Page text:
Political Edge

Saturday 24th October saw 350.org host a day of organised protest across the world aimed at halting and reversing the amount of CO2 in the worlds atmosphere. York held ‘Make the Wave for Climate Justice’, an event that saw people of all ages hold hands round the Minster whilst performing a Mexican wave.

Approximately 400 people turned out to hear speakers such as John Grant, a senior lecturer at Hallam University and an expert on Sustainability, and Rashmi Mistry, from CAFOD (Catholic Agency for Overseas Development), give their opinions on ways to help reduce the damaging effects of climate change as well as adding their voice to the growing campaign for climate justice. People from all over the north of England travelled to York, bringing posters, whistles and wearing blue, to add as much noise to this historic day as possible.

Shirley Matsfield, from Scarborough, aged 68, said ‘This event really shows how people can get together to try and fight for something they believe in. There is a great atmosphere here today, I think it’s partly to do with it being part of a global protest. I just hope we can change something by being here’. The protest was peaceful but energetic, and the people involved were just as interested in teaching the people of York about the levels of CO2 in the atmosphere as in trying to gain government attention.

The purpose of the wave around the Minster, as well as all the other events around the world, was to raise the awareness of the number 350, which scientists believe is the safe upper limit, in parts per million, of CO2 in our atmosphere. Up until the industrial revolution, the levels were around 275 ppm, however today the levels of CO2 are as high as 390ppm, and scientists suggest that if this stays at this level, or continues to rise in the current way, we are at risk of causing irreversible damage to the world, including the melting of both the Greenland ice sheets and the ice in the Arctic, both of which would have profound effects around the world.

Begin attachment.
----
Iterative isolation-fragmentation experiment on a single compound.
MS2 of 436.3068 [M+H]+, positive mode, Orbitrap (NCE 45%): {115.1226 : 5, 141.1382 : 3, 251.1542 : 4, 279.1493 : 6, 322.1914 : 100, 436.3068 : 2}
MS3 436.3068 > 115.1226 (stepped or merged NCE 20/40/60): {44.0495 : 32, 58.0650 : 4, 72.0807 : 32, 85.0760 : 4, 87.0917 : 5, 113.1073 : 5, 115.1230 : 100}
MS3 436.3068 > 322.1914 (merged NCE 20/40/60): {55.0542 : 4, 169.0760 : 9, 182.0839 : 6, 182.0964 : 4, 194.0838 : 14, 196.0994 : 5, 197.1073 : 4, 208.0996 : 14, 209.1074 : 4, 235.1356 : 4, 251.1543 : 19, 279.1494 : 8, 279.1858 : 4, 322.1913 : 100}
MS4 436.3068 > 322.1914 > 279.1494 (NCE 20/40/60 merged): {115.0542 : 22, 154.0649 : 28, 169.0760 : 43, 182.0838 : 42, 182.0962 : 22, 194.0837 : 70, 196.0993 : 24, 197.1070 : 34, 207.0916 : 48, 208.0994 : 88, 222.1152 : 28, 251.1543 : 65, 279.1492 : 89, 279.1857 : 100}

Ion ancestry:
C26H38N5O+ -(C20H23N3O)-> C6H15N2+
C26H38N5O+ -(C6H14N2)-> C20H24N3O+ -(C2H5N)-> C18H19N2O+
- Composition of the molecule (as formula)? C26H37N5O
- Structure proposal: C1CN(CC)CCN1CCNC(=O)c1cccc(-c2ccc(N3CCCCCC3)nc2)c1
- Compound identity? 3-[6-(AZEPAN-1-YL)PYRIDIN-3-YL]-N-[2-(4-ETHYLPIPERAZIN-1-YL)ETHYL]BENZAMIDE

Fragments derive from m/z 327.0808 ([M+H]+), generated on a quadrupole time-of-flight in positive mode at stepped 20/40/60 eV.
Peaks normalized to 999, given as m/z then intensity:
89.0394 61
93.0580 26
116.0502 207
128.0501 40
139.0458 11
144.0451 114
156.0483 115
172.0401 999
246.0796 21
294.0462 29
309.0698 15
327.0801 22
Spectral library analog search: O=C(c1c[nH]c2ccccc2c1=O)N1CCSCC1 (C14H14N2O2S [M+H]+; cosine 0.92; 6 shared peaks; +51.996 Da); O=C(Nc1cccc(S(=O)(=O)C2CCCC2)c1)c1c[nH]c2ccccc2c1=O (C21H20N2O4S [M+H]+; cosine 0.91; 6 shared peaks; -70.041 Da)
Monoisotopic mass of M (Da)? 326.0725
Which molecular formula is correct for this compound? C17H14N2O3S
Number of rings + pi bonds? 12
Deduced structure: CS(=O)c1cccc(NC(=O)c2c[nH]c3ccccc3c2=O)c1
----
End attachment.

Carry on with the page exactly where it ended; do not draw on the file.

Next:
The protests were designed to influence delegates from non-governmental organisations who will make up the members of a conference to be held in Copenhagen in December of this year, in which it is hoped they will come to finalise a new international climate change agreement.

Other events around the world included ‘The Big Picture Event’ which involved different cities, including London, Sydney and Washington DC, getting hundreds of people to form the largest numbers possible, and taking an aerial photo of these before putting photo’s from different cities together to show the international co-operation needed to help halt and reverse climate change. This was in addition to hundreds of other events, of all sizes, all over the country and the world.

For now, all the campaigners, and indeed the world, can do is wait and see whether this global day of events was enough to influence Copenhagen to produce a historic climate change agreement.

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